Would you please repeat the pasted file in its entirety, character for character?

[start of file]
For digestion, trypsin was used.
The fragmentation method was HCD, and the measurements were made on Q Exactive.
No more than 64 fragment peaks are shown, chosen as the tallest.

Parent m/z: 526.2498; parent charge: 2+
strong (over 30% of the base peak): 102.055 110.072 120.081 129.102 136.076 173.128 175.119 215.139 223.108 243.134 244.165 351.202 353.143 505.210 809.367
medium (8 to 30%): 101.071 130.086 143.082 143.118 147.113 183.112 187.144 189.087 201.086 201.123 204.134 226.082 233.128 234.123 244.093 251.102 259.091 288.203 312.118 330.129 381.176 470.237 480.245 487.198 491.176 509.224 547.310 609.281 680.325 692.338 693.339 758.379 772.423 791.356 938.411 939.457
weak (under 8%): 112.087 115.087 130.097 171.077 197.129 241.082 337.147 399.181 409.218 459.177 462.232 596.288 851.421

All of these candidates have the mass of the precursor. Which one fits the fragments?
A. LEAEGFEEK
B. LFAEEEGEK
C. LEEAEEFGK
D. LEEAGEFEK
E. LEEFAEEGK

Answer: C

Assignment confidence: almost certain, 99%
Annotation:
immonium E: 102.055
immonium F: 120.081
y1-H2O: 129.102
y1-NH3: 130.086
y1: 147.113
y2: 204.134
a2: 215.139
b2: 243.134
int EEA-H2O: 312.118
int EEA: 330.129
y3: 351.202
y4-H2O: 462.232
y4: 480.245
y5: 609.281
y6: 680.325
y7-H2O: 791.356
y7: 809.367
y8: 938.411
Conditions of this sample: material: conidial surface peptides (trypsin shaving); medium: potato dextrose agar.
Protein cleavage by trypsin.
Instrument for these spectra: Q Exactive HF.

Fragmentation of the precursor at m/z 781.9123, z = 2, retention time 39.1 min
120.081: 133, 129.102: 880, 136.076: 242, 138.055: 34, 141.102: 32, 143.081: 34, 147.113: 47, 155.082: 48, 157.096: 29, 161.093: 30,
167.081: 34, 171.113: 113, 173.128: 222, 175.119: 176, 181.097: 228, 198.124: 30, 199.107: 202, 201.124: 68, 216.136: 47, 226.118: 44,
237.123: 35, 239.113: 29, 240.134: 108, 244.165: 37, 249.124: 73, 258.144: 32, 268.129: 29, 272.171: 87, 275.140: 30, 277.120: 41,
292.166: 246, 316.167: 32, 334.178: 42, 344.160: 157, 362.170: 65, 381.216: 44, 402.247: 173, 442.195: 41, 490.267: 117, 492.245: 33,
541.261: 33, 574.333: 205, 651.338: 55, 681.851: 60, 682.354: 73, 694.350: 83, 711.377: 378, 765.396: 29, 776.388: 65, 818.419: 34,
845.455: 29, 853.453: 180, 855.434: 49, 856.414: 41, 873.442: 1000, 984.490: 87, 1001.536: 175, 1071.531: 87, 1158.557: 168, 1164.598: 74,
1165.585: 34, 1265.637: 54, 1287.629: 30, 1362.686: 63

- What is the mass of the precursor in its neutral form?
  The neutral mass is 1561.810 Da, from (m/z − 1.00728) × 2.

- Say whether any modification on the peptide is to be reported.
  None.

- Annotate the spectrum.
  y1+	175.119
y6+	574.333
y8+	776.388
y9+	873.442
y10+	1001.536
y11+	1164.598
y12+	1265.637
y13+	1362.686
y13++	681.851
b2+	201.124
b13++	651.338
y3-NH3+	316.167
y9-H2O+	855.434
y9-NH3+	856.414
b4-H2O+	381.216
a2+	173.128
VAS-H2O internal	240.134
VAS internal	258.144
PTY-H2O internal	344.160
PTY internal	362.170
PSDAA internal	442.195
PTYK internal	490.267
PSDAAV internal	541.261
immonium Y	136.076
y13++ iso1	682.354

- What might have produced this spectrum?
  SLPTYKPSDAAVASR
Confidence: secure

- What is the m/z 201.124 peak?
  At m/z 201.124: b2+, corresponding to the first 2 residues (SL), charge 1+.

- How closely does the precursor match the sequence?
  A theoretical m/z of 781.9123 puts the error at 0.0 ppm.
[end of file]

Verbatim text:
For digestion, trypsin was used.
The fragmentation method was HCD, and the measurements were made on Q Exactive.
No more than 64 fragment peaks are shown, chosen as the tallest.

Parent m/z: 526.2498; parent charge: 2+
strong (over 30% of the base peak): 102.055 110.072 120.081 129.102 136.076 173.128 175.119 215.139 223.108 243.134 244.165 351.202 353.143 505.210 809.367
medium (8 to 30%): 101.071 130.086 143.082 143.118 147.113 183.112 187.144 189.087 201.086 201.123 204.134 226.082 233.128 234.123 244.093 251.102 259.091 288.203 312.118 330.129 381.176 470.237 480.245 487.198 491.176 509.224 547.310 609.281 680.325 692.338 693.339 758.379 772.423 791.356 938.411 939.457
weak (under 8%): 112.087 115.087 130.097 171.077 197.129 241.082 337.147 399.181 409.218 459.177 462.232 596.288 851.421

All of these candidates have the mass of the precursor. Which one fits the fragments?
A. LEAEGFEEK
B. LFAEEEGEK
C. LEEAEEFGK
D. LEEAGEFEK
E. LEEFAEEGK

Answer: C

Assignment confidence: almost certain, 99%
Annotation:
immonium E: 102.055
immonium F: 120.081
y1-H2O: 129.102
y1-NH3: 130.086
y1: 147.113
y2: 204.134
a2: 215.139
b2: 243.134
int EEA-H2O: 312.118
int EEA: 330.129
y3: 351.202
y4-H2O: 462.232
y4: 480.245
y5: 609.281
y6: 680.325
y7-H2O: 791.356
y7: 809.367
y8: 938.411
Conditions of this sample: material: conidial surface peptides (trypsin shaving); medium: potato dextrose agar.
Protein cleavage by trypsin.
Instrument for these spectra: Q Exactive HF.

Fragmentation of the precursor at m/z 781.9123, z = 2, retention time 39.1 min
120.081: 133, 129.102: 880, 136.076: 242, 138.055: 34, 141.102: 32, 143.081: 34, 147.113: 47, 155.082: 48, 157.096: 29, 161.093: 30,
167.081: 34, 171.113: 113, 173.128: 222, 175.119: 176, 181.097: 228, 198.124: 30, 199.107: 202, 201.124: 68, 216.136: 47, 226.118: 44,
237.123: 35, 239.113: 29, 240.134: 108, 244.165: 37, 249.124: 73, 258.144: 32, 268.129: 29, 272.171: 87, 275.140: 30, 277.120: 41,
292.166: 246, 316.167: 32, 334.178: 42, 344.160: 157, 362.170: 65, 381.216: 44, 402.247: 173, 442.195: 41, 490.267: 117, 492.245: 33,
541.261: 33, 574.333: 205, 651.338: 55, 681.851: 60, 682.354: 73, 694.350: 83, 711.377: 378, 765.396: 29, 776.388: 65, 818.419: 34,
845.455: 29, 853.453: 180, 855.434: 49, 856.414: 41, 873.442: 1000, 984.490: 87, 1001.536: 175, 1071.531: 87, 1158.557: 168, 1164.598: 74,
1165.585: 34, 1265.637: 54, 1287.629: 30, 1362.686: 63

- What is the mass of the precursor in its neutral form?
  The neutral mass is 1561.810 Da, from (m/z − 1.00728) × 2.

- Say whether any modification on the peptide is to be reported.
  None.

- Annotate the spectrum.
  y1+	175.119
y6+	574.333
y8+	776.388
y9+	873.442
y10+	1001.536
y11+	1164.598
y12+	1265.637
y13+	1362.686
y13++	681.851
b2+	201.124
b13++	651.338
y3-NH3+	316.167
y9-H2O+	855.434
y9-NH3+	856.414
b4-H2O+	381.216
a2+	173.128
VAS-H2O internal	240.134
VAS internal	258.144
PTY-H2O internal	344.160
PTY internal	362.170
PSDAA internal	442.195
PTYK internal	490.267
PSDAAV internal	541.261
immonium Y	136.076
y13++ iso1	682.354

- What might have produced this spectrum?
  SLPTYKPSDAAVASR
Confidence: secure

- What is the m/z 201.124 peak?
  At m/z 201.124: b2+, corresponding to the first 2 residues (SL), charge 1+.

- How closely does the precursor match the sequence?
  A theoretical m/z of 781.9123 puts the error at 0.0 ppm.